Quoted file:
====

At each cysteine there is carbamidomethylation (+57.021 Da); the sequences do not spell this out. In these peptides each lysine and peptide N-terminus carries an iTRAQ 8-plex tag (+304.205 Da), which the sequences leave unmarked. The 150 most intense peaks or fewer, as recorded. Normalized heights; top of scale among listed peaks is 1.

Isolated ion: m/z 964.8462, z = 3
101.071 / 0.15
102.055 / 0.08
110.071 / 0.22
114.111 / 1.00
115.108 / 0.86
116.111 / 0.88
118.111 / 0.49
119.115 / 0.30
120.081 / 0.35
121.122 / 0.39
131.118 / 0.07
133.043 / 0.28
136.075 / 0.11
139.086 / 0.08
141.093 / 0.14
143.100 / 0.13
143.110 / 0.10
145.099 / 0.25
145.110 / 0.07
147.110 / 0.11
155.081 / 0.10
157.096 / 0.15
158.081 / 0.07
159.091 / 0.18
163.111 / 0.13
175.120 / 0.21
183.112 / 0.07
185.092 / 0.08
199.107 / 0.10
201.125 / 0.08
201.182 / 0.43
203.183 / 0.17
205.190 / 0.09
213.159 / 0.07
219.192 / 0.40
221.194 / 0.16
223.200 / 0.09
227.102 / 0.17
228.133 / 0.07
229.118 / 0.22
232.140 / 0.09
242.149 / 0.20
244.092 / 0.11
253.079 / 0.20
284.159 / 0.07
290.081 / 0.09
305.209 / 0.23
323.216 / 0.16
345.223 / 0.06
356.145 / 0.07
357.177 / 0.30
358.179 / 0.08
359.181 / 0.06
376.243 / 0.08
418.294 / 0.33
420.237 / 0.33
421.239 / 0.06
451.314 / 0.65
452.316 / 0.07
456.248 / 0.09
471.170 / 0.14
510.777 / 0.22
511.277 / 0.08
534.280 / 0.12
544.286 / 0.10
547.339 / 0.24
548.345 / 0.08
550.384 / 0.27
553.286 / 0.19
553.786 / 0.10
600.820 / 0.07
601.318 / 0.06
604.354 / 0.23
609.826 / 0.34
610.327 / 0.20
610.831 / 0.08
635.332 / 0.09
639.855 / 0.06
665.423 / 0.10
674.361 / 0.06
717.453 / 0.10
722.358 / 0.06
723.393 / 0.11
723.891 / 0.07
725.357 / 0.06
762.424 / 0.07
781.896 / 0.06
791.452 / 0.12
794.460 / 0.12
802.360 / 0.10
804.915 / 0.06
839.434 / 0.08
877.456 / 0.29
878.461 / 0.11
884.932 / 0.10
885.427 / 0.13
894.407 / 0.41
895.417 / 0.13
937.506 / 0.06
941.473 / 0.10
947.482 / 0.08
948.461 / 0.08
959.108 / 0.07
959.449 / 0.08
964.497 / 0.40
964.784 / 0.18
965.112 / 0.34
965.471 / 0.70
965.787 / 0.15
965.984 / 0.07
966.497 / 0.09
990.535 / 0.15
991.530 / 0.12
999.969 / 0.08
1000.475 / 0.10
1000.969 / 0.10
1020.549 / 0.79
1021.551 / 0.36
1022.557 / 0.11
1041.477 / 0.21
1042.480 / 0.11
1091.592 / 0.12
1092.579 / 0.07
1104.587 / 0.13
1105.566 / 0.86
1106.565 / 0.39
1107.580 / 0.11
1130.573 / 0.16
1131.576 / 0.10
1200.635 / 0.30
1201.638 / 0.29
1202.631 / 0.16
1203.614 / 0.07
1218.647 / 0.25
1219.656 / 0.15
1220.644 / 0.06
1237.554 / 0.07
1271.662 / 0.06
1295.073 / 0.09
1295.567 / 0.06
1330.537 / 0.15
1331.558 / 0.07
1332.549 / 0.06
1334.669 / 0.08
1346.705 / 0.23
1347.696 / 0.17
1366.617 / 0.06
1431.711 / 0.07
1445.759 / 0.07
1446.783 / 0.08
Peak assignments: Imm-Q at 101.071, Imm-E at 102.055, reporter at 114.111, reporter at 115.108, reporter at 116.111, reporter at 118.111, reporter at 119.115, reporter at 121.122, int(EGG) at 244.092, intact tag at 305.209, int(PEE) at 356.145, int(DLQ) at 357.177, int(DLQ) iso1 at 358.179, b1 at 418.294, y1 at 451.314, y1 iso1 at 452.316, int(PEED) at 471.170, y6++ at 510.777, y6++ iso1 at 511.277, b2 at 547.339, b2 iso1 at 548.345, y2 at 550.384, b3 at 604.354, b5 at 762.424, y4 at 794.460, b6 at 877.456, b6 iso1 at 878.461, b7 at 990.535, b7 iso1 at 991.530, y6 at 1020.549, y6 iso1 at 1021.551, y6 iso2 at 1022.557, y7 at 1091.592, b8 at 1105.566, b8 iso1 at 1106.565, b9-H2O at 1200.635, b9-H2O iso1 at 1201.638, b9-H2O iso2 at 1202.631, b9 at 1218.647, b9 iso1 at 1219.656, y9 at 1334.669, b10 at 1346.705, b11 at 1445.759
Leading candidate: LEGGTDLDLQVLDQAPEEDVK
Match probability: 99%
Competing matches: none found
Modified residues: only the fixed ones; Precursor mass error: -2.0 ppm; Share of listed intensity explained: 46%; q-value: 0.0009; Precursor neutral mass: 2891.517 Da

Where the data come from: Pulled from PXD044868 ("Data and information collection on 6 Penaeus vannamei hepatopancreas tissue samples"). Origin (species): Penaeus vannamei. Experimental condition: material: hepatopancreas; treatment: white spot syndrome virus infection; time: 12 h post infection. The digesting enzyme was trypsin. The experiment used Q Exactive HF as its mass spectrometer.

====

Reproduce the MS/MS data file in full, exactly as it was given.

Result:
At each cysteine there is carbamidomethylation (+57.021 Da); the sequences do not spell this out. In these peptides each lysine and peptide N-terminus carries an iTRAQ 8-plex tag (+304.205 Da), which the sequences leave unmarked. The 150 most intense peaks or fewer, as recorded. Normalized heights; top of scale among listed peaks is 1.

Isolated ion: m/z 964.8462, z = 3
101.071 / 0.15
102.055 / 0.08
110.071 / 0.22
114.111 / 1.00
115.108 / 0.86
116.111 / 0.88
118.111 / 0.49
119.115 / 0.30
120.081 / 0.35
121.122 / 0.39
131.118 / 0.07
133.043 / 0.28
136.075 / 0.11
139.086 / 0.08
141.093 / 0.14
143.100 / 0.13
143.110 / 0.10
145.099 / 0.25
145.110 / 0.07
147.110 / 0.11
155.081 / 0.10
157.096 / 0.15
158.081 / 0.07
159.091 / 0.18
163.111 / 0.13
175.120 / 0.21
183.112 / 0.07
185.092 / 0.08
199.107 / 0.10
201.125 / 0.08
201.182 / 0.43
203.183 / 0.17
205.190 / 0.09
213.159 / 0.07
219.192 / 0.40
221.194 / 0.16
223.200 / 0.09
227.102 / 0.17
228.133 / 0.07
229.118 / 0.22
232.140 / 0.09
242.149 / 0.20
244.092 / 0.11
253.079 / 0.20
284.159 / 0.07
290.081 / 0.09
305.209 / 0.23
323.216 / 0.16
345.223 / 0.06
356.145 / 0.07
357.177 / 0.30
358.179 / 0.08
359.181 / 0.06
376.243 / 0.08
418.294 / 0.33
420.237 / 0.33
421.239 / 0.06
451.314 / 0.65
452.316 / 0.07
456.248 / 0.09
471.170 / 0.14
510.777 / 0.22
511.277 / 0.08
534.280 / 0.12
544.286 / 0.10
547.339 / 0.24
548.345 / 0.08
550.384 / 0.27
553.286 / 0.19
553.786 / 0.10
600.820 / 0.07
601.318 / 0.06
604.354 / 0.23
609.826 / 0.34
610.327 / 0.20
610.831 / 0.08
635.332 / 0.09
639.855 / 0.06
665.423 / 0.10
674.361 / 0.06
717.453 / 0.10
722.358 / 0.06
723.393 / 0.11
723.891 / 0.07
725.357 / 0.06
762.424 / 0.07
781.896 / 0.06
791.452 / 0.12
794.460 / 0.12
802.360 / 0.10
804.915 / 0.06
839.434 / 0.08
877.456 / 0.29
878.461 / 0.11
884.932 / 0.10
885.427 / 0.13
894.407 / 0.41
895.417 / 0.13
937.506 / 0.06
941.473 / 0.10
947.482 / 0.08
948.461 / 0.08
959.108 / 0.07
959.449 / 0.08
964.497 / 0.40
964.784 / 0.18
965.112 / 0.34
965.471 / 0.70
965.787 / 0.15
965.984 / 0.07
966.497 / 0.09
990.535 / 0.15
991.530 / 0.12
999.969 / 0.08
1000.475 / 0.10
1000.969 / 0.10
1020.549 / 0.79
1021.551 / 0.36
1022.557 / 0.11
1041.477 / 0.21
1042.480 / 0.11
1091.592 / 0.12
1092.579 / 0.07
1104.587 / 0.13
1105.566 / 0.86
1106.565 / 0.39
1107.580 / 0.11
1130.573 / 0.16
1131.576 / 0.10
1200.635 / 0.30
1201.638 / 0.29
1202.631 / 0.16
1203.614 / 0.07
1218.647 / 0.25
1219.656 / 0.15
1220.644 / 0.06
1237.554 / 0.07
1271.662 / 0.06
1295.073 / 0.09
1295.567 / 0.06
1330.537 / 0.15
1331.558 / 0.07
1332.549 / 0.06
1334.669 / 0.08
1346.705 / 0.23
1347.696 / 0.17
1366.617 / 0.06
1431.711 / 0.07
1445.759 / 0.07
1446.783 / 0.08
Peak assignments: Imm-Q at 101.071, Imm-E at 102.055, reporter at 114.111, reporter at 115.108, reporter at 116.111, reporter at 118.111, reporter at 119.115, reporter at 121.122, int(EGG) at 244.092, intact tag at 305.209, int(PEE) at 356.145, int(DLQ) at 357.177, int(DLQ) iso1 at 358.179, b1 at 418.294, y1 at 451.314, y1 iso1 at 452.316, int(PEED) at 471.170, y6++ at 510.777, y6++ iso1 at 511.277, b2 at 547.339, b2 iso1 at 548.345, y2 at 550.384, b3 at 604.354, b5 at 762.424, y4 at 794.460, b6 at 877.456, b6 iso1 at 878.461, b7 at 990.535, b7 iso1 at 991.530, y6 at 1020.549, y6 iso1 at 1021.551, y6 iso2 at 1022.557, y7 at 1091.592, b8 at 1105.566, b8 iso1 at 1106.565, b9-H2O at 1200.635, b9-H2O iso1 at 1201.638, b9-H2O iso2 at 1202.631, b9 at 1218.647, b9 iso1 at 1219.656, y9 at 1334.669, b10 at 1346.705, b11 at 1445.759
Leading candidate: LEGGTDLDLQVLDQAPEEDVK
Match probability: 99%
Competing matches: none found
Modified residues: only the fixed ones; Precursor mass error: -2.0 ppm; Share of listed intensity explained: 46%; q-value: 0.0009; Precursor neutral mass: 2891.517 Da

Where the data come from: Pulled from PXD044868 ("Data and information collection on 6 Penaeus vannamei hepatopancreas tissue samples"). Origin (species): Penaeus vannamei. Experimental condition: material: hepatopancreas; treatment: white spot syndrome virus infection; time: 12 h post infection. The digesting enzyme was trypsin. The experiment used Q Exactive HF as its mass spectrometer.